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HMRC internal manual

Specialist Investigations Operational Guidance

Settlement by agreement: global offers

The opportunity to agree a global offer has been withdrawn with immediate effect as such settlements are incompatible with the terms of the Litigation and Settlement Strategy.

A global offer was one where it was contended by HMRC that an amount of tax (or duties) was owed for a period covering more than one assessing period. A single amount, comprising tax (or duties), interest and penalties was agreed with the taxpayer to cover the whole period. There was no attempt to try and allocate tax (or duties) to specific return periods and calculate interest and penalties along usual lines. Often there was no agreement as to what the tax or duty represented.

This usually covered the situation where HMRC knew that tax was owing but did not know the amount or possibly even the source and were genuinely unable to find out. Where a taxpayer was willing to make an offer in settlement, which was accepted, this was a ‘global settlement’.

What is not a global offer

Means – restricted settlements

see EM6200+

Culpability not accepted settlements

see EM6212

Various possible outcomes, not agreed

Occasionally, due to the situation there may be several possible ways to assess for tax. Where a taxpayer is willing to offer an amount which is equal to what HMRC may reasonably expect from litigation (including interest and penalties), this can be accepted as a normal offer.

Uncertainty about who is liable

An offer in settlement which meets HMRC’s own calculations for tax, interest and penalties can be accepted as a normal offer.

It is imperative that, where HMRC contend that tax or duties are payable and recoverable, the tax or duties are allocated to defined assessable periods which (if assessments were issued and appealed) could then be defended at Tribunal and beyond. Any other treatment, not sanctioned by legislation (e.g. legislation which allows directions by or on behalf of the Director of the Asset Recovery Agency  to issue assessments for undefined periods) is no longer permitted.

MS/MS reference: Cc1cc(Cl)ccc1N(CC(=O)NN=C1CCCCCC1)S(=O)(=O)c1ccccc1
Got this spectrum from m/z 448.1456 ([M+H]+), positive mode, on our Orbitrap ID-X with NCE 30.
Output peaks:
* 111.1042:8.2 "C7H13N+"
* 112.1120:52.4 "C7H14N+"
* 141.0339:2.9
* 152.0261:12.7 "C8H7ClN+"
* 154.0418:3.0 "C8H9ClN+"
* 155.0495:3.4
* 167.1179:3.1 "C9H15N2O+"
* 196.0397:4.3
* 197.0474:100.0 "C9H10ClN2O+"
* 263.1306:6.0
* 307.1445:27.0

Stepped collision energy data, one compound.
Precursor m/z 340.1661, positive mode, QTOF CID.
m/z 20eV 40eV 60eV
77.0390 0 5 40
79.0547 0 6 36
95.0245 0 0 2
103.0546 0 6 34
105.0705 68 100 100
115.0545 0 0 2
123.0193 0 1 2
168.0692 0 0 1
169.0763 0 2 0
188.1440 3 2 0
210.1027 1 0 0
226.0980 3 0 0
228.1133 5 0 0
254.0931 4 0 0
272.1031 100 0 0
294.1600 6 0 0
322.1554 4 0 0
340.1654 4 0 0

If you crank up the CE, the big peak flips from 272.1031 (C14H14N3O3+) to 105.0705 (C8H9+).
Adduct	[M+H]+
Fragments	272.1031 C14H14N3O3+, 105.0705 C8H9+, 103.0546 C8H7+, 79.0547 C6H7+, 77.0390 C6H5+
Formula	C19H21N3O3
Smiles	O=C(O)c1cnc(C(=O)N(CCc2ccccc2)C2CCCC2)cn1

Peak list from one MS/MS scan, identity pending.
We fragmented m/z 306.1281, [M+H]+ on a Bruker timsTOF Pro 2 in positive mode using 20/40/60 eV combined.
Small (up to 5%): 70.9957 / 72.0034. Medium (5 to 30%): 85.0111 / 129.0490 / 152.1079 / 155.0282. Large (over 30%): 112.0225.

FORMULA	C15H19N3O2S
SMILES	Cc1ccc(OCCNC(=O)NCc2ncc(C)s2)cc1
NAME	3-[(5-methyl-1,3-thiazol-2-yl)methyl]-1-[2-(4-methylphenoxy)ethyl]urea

Whilst it is preferable that the actual source is identified or agreed with the taxpayer, it is not necessary to specifically identify the source. So, if the source is considered to be from trade, profession or vocation, it is permissible to note the source in assessments as ‘other income’ and for gains ‘other gains’. Further advice on how to categorise the assessable amounts can be obtained from your team leader.

A significant problem with global settlements was that the underlying amounts could not be defended at Tribunal. The settlements made no mention of periods, amounts, interest or penalties which could be reasonably taken to a Tribunal or defended in the context of the existing legislation. This then brought into question whether HMRC had given ‘valuable consideration’ which is a pre-requisite for a contract to be legal.

Whilst taxpayers appeared content to agree them and settle the investigation on the terms agreed, the agreements could not be defended because of this flaw. Neither did they afford the taxpayer the opportunity of defending any underlying potential assessments before a Tribunal.

Refusal to co-operate by the taxpayer should not be used as a reason to abandon the investigation.